As shown in Fig 4, the shapes of the Ft-D curves are different under various frequencies. The DU sample with 2 Hz and 50 Hz and Ti/TiN film with 2 Hz is close to parallelogram, indicating that the tests are running in gross slip regime (SR). And the shape of DU and Ti/TiN film with 20 Hz is changed from parallelogram to ellipse, so it is belong to mixed fretting regime (MFR). However, the Ti/TiN film with 50 Hz is always in the shape of ellipse, thus it is divided to partial slip regime (PSR). In general, the results shows the hard coating and test frequency could affect the fretting running regime clearly, further affect the dissipated energy along with wear volume [17, 18]. Because the dissipated energy is linear correlation with wear volume.

thumbnail
Fig 4. Variation of Ft–D curves as function of number of cycle under the frequency of 2Hz (a), 20Hz (b) and 50Hz (c).

https://doi.org/10.1371/journal.pone.0175084.g004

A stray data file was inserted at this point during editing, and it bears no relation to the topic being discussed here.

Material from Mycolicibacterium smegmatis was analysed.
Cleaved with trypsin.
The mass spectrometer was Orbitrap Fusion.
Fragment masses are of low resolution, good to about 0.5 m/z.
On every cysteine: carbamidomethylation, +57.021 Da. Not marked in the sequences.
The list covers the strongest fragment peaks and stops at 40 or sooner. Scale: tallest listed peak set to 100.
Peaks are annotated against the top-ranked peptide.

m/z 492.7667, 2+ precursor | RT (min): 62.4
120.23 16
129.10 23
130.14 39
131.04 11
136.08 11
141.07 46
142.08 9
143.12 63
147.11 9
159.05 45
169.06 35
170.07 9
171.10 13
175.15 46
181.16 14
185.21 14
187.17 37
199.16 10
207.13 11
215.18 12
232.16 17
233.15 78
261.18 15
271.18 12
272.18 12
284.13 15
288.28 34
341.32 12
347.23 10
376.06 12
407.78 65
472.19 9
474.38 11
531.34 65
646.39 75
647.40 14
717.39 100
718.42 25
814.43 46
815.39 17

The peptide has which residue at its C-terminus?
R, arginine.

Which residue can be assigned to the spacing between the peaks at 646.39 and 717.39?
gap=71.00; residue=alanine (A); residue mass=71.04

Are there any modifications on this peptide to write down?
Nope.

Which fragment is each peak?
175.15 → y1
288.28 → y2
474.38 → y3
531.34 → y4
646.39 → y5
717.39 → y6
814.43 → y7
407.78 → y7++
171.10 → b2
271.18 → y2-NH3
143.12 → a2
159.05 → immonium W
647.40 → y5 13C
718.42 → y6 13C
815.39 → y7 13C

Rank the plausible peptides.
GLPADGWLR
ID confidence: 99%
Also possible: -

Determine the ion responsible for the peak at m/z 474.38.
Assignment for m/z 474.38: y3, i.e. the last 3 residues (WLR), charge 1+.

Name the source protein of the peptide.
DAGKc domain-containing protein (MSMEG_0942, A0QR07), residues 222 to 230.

Fig 5 shows the COF of DU substrate and Ti/TiN multi-layer film under different test frequencies. COF under the different test conditions increase rapidly after dozens of circulation to removal of oxides and the pollution layer of test surface. The COF decrease with the increased of test frequency whether DU substrate or Ti/TiN film. From the COF curve of DU substrate, the fluctuation of COF is caused by the wear debris, which does not remove out from the friction interface during the process of fretting wear. As a result, the three-body wear occur at the friction interface and lead to the fluctuation of COF. At the end, the COF under different condition become smooth and flat. On the other hand, the fluctuation of COF is due to the difference of surface roughness, which leads to the joggle of the contact interface. During the process of fretting wear, the COF become stable when the contact interface become smooth caused by wear. However, the Ti/TiN film is smoother, because the film could decrease the wear damage and wear debris [19]. Moreover, it could be the reason of the fretting regime change from SR to the MFR and PSR. Meanwhile, the COF of Ti/TiN film is lower than that of DU substrate under all test frequencies, which reveal the multi-layer film could decrease the friction.